Once the fourth and final global Nuclear Security Summit is held this week in Washington, D.C., the challenge will primarily be for bureaucrats to continue working and keep leaders engaged on nuclear security. Inertia on this issue, especially when there is growing intelligence on security breaches, could be deadly.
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With a cessation of hostilities been brokered by Russia and the United States, the conflict in Syria has entered a tense pause. India has had a bystander attitude to the conflict in Syria. However, with the truce expected to be short, does India have the incentive or the option to depart from its current position, and deepen its engagement in Syria?
The WTO judgment on the India-U.S. dispute on solar panels shows how rules across different international regimes – climate change, trade and nuclear power – favor the countries which set those rules. India must deepen its participation in such multilateral fora to protect its interests.
The Trans-Pacific Partnership has dropped strong Intellectual Property Rights regulations on India’s doorstep. The implications of these regulations could affect India’s own policies, as well as her global aspirations towards the potential Regional Comprehensive Economic Partnership.
The recent cyber attack on Ukraine’s power grids is indicative of the cyber space becoming the most useful tool for perpetuating geopolitical rivalries. Many countries are rapidly expanding their offensive cyber capabilities, and it appears the militarisation of cyber space is complete.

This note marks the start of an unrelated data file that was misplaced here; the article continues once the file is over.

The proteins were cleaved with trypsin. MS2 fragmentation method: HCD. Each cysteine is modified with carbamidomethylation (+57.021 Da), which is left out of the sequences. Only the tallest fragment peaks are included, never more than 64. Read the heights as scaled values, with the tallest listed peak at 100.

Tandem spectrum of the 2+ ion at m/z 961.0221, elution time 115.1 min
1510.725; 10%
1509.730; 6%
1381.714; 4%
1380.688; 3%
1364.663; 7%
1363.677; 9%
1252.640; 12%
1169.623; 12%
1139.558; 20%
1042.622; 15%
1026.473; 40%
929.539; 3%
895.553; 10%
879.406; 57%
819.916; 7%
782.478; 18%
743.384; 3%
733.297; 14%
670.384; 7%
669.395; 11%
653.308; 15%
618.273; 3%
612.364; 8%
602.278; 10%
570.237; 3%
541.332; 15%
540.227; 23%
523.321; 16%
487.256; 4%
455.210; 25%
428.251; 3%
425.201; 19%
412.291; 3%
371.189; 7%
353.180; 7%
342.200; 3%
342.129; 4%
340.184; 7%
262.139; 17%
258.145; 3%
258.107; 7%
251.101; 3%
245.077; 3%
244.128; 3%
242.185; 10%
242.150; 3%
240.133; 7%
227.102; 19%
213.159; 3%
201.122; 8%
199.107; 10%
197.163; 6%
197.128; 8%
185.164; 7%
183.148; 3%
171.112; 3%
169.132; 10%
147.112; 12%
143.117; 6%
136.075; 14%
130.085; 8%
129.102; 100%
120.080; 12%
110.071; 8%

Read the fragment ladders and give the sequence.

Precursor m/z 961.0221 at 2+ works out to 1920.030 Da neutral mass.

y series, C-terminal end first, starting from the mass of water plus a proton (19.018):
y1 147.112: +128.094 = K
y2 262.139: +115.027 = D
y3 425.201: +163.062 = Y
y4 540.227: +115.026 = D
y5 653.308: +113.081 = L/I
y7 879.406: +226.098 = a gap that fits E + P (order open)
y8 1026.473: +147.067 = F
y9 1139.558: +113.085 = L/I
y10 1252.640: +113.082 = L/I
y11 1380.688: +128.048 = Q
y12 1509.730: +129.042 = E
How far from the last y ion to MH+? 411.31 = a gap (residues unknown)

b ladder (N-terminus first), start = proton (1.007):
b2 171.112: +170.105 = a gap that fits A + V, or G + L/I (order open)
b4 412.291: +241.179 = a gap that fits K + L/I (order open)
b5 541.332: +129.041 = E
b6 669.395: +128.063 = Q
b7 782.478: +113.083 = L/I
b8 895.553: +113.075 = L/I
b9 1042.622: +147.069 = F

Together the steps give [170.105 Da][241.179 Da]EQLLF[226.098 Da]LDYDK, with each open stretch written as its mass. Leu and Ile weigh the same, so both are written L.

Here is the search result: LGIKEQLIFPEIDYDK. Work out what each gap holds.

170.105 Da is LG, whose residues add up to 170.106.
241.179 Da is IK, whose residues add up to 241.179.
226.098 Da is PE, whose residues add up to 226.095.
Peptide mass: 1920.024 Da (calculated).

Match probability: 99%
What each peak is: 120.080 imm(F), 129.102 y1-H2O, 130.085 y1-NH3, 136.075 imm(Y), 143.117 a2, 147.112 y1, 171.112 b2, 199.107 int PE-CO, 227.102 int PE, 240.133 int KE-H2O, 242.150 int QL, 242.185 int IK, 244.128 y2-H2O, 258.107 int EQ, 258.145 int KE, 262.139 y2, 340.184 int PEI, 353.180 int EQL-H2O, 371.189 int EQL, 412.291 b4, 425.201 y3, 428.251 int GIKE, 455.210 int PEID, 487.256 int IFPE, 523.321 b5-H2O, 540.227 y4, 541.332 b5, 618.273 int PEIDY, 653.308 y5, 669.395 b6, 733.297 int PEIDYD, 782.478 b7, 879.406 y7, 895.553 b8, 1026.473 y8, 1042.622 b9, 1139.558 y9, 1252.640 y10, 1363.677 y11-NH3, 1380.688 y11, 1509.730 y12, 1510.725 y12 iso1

The outcome of the Iowa caucus has been stunning for both parties, where Donald Trump’s defeat as well as Hillary Clinton’s near defeat was not foreseen by anyone. All eyes have now turned to the New Hampshire primaries where Hillary Clinton beat Barack Obama in 2008, but went on to lose the Democratic nomination.
A resurgent Taliban has turned a hopeful declaration by the Obama administration into a premature one. The levels of U.S. troops stationed in Afghanistan, currently at 9,800, are expected to increase as a result. But with more than half a trillion dollars spent trying to stabilize the problem, perhaps it’s time to rethink the Af-Pak region.
The world has witnessed a number of upheavals in the past few years, precipitating widespread global political turbulence stemming from geo-economic instability. Over the next couple of months, Gateway House experts will attempt to deconstruct these events and how India and its foreign policy can work to take advantage of these trends.
Former United States Ambassador Frank Wisner talks to Gateway House about the progress of U.S.-Iran relations in the aftermath of the P5+1 nuclear deal with Iran, including the U.S. response to Iran’s testing of a missile. He also discusses the U.S. perspective on India’s prospective APEC membership.
In his last and final State of the Union address, President Obama reasserted the United States’ global supremacy as a military and political power. He claimed credit for the historic Iran deal while conceding that Congress had maneuvered efforts on many crucial fronts